L-Tron delivers a tightly packaged box of wrangled insanity tied together with disarming potency and four-on-the-floor beats. This is more than dance music, this is don't think about how you dance music. In motion it's equal parts beauty to blister. Opening the blinds, L-tron gives you a glimpse of the demons at his doorstep and the sword he uses to slay them. In this four track EP, dance music structure is melted down and recast, leaving your ears to search for a sound that isn't. Even if your feet haven't moved by the end of it all, you will have gone somewhere.
From the depths of his sophomoric yet mischievous mind, Doomcloud has returned to unleash his latest creation, The Masquerade. This album is aggressively smothered with four original NES productions that even the Underworld would approve of. Please experience these tunes at your own risk.
It's been a few years since Kris Keyser's last EP, and the incubation period seems to have done him well - this eponymous EP sounds like equal parts fire and water, danger and safety. At times it's dark, though still hopeful. It's loud, but nuanced. This is the sound of one LSDJ cart stretched to its limits, yet it finds balance in the midst of the storm.
ZX Spectrum poweruser Yerzmyey emerges from the shadows with Brutal And Aggressive, a six-song foray into the YM/AY dimension's darkest atmospheres. Serrated arps flank cold, phasing tones and punishing low-res rhythms, challenging you to either join the darkness, or meet your end resisting.
Beijing powerhouse Sulumi crashes the 8bitpeoples party with the long-awaited international triple-threat maxi-single Music Offers the Third Eye. The lead-off track "Jurchen" sets the stage with spacious, thunderous Nanoloop beat machinery, and then gives rise to its own pummeling genetic variants courtesy of Shanghai's Elecoy and Stockholm's Covox. Download, plug in, be enlightened.
The day Radlib was asked to play Blip Festival NYC 2012, he
immediately had the idea to put his own spin on some of his all-time
favorite chiptune tracks. The result: four turbocharged dancefloor
monsters, collected here in one killer debut EP. Armed with some old
Sound Blaster 16 sound cards, Radlib keeps the party moving and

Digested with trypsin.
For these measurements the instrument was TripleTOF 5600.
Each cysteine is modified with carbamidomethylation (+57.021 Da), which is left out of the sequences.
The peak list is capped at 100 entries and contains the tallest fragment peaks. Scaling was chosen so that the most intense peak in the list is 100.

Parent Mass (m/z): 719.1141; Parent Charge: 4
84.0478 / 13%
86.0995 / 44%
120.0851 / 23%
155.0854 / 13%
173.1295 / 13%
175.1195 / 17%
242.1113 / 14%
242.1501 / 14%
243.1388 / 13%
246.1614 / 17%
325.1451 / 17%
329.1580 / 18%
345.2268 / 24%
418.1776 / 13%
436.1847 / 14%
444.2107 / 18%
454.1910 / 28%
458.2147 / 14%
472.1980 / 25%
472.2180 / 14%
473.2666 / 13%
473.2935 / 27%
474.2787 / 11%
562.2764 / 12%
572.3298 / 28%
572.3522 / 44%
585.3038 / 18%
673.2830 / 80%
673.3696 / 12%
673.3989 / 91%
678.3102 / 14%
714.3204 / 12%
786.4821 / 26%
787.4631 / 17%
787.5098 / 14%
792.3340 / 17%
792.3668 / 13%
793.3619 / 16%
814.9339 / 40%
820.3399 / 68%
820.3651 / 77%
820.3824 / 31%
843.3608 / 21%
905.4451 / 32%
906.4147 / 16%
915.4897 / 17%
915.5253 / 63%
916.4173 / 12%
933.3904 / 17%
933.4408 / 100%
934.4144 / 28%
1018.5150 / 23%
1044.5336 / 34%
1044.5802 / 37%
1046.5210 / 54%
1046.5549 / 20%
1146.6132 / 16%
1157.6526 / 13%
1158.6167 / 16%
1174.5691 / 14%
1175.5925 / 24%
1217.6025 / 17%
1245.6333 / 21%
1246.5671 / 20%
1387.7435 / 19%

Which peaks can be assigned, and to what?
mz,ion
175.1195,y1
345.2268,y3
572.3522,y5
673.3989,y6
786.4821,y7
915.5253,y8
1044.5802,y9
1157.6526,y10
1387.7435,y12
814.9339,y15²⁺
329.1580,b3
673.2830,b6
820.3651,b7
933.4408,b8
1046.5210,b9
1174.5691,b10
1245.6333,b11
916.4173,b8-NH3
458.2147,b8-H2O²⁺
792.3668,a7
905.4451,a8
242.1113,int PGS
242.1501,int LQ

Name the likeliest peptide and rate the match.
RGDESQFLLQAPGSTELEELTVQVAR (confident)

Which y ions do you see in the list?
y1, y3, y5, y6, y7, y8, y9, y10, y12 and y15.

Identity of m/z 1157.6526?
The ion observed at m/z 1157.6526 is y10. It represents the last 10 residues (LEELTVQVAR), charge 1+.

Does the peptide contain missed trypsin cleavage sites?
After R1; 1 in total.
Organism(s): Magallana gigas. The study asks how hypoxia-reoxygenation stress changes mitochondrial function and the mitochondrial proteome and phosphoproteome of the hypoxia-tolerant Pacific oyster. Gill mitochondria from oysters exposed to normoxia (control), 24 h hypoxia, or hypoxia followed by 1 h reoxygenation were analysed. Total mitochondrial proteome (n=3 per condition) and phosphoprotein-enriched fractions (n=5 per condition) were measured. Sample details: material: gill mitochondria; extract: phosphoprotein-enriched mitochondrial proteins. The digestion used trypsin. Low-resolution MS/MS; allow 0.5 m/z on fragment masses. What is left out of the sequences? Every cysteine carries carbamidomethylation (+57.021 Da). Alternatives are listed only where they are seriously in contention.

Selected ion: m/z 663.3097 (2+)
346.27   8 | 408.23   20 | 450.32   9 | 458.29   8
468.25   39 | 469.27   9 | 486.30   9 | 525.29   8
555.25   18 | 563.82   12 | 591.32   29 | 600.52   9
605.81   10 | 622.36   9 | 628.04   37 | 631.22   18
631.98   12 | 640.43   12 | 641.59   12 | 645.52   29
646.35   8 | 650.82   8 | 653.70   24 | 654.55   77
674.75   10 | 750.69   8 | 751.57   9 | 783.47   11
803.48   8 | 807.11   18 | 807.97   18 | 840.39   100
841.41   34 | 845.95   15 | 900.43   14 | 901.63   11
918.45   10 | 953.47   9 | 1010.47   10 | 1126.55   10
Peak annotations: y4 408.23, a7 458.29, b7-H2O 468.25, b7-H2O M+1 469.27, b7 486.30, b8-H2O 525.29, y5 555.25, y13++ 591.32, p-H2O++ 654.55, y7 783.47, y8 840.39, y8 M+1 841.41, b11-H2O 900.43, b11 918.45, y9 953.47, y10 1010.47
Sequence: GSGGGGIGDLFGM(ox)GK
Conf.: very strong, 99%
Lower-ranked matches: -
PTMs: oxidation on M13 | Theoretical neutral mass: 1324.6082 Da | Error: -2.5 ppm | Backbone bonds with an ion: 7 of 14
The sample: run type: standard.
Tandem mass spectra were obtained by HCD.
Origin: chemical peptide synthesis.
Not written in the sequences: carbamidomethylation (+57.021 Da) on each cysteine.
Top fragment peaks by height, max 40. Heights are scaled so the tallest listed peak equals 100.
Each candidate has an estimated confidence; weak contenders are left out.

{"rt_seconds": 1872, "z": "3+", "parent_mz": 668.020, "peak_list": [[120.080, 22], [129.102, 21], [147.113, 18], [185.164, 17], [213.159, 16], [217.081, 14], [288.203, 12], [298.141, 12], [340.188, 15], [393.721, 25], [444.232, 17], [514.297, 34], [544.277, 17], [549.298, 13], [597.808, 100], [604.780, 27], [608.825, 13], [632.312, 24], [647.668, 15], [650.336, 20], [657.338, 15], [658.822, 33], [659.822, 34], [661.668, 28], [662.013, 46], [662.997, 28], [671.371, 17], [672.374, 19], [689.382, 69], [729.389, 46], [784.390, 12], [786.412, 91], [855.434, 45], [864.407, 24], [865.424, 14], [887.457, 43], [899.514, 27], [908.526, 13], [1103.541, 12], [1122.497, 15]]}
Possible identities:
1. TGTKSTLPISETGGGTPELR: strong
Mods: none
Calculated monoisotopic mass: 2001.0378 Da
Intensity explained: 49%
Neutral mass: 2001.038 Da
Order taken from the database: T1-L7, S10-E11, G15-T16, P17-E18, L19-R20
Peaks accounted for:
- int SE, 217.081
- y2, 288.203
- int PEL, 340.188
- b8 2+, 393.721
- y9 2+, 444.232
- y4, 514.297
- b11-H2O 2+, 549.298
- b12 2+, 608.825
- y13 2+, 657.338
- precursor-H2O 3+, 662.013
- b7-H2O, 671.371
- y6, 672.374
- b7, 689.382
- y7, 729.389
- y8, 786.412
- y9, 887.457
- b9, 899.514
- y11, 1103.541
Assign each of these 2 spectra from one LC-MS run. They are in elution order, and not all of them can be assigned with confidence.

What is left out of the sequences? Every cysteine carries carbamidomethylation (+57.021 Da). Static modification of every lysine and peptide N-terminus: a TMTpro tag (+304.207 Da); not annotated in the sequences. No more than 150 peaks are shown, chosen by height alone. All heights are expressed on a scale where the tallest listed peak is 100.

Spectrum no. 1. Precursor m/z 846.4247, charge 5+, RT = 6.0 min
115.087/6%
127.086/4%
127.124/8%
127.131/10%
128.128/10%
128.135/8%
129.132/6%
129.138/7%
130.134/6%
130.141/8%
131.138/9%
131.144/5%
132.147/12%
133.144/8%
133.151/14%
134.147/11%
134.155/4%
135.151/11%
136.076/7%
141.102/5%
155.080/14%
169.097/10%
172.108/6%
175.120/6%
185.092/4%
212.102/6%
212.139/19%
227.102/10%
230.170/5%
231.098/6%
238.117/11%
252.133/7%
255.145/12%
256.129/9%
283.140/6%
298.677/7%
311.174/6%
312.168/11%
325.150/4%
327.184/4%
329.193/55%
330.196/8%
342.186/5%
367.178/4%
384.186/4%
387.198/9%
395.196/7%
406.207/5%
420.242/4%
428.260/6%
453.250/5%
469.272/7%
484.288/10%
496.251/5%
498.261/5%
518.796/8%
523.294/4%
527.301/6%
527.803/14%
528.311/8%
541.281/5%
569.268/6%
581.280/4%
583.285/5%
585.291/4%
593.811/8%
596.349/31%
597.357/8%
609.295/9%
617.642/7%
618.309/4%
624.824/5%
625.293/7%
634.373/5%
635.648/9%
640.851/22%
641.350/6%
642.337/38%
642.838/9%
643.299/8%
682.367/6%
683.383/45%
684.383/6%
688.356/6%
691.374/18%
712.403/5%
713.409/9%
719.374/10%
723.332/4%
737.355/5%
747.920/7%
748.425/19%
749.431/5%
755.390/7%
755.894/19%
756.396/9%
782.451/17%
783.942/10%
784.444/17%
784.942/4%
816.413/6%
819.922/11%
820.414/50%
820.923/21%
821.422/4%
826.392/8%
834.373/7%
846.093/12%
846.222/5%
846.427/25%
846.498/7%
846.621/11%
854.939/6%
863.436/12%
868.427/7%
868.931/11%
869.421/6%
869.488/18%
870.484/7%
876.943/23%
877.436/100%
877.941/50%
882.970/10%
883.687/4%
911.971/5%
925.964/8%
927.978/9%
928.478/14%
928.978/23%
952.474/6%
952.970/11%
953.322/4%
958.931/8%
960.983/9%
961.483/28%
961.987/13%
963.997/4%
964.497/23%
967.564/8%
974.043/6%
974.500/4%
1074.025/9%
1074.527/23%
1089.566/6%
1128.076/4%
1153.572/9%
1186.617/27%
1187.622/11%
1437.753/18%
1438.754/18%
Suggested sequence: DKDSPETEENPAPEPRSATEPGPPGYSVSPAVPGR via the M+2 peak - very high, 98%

creates electro-house free-for-alls via FM synthesis. Long live OPL3.
Long live MS-DOS. Long live LO-FI.
"Philips MUSIC MODULE is exciting to use and unique in its simplicity. You don't need to have any musical expertise or knowledge, yet with MUSIC MODULE you can create music ranging from classical to pop in a host of different musical and ethnic styles."
this is the first legitimate release from luke silas as knife city. he makes loud dance music using game boys, and loves to play it live for you. buy him a drink if you go to a show. plz&thx! °•.˛♥˛.•°
This EP was composed and recorded using a Nintendo Game Boy and Johan Kotlinski's Little Sound Dj software over a period spanning 2009-2011, in New York City (with the exception of redshift, written on Long Beach Island, NJ). I spent much of this same period studying and teaching philosophy, which has, among other blessings, acquainted me with the limitations of words. Ockham's Chainsaw is a fanatical application of William of Ockham's advice to prefer the simplest hypothesis: the very simplest hypothesis is " ". I believe that music is itself communicative, and I offer this EP as an argument for the conclusion: YES.
"This is a pretty serious release," said Jellica in the email that accompanied my copy of Safafa. Like all great British eccentrics, Jellica is very serious about everything he does, whether he's giving his tracks utterly unpronounceable titles, penning musical homages to cats or indulging in some of the most expressive free-dance you're ever likely to see on stage at a chip gig. With Safafa, he's set his sights even higher: nothing less than an epic counter-factual voyage to the stars, wherein space was conquered in the 80s by an Amiga-fixated generation of British kids. The tempos are slower on Safafa but Jellica's LSDJ magic is as intricate and textured as ever, reflecting the contradictions of a journey where the enormous speeds achieved are dwarfed by the vast distances yet to be covered. All in a day's work for Jellica - a serious man, but all the more fun for it.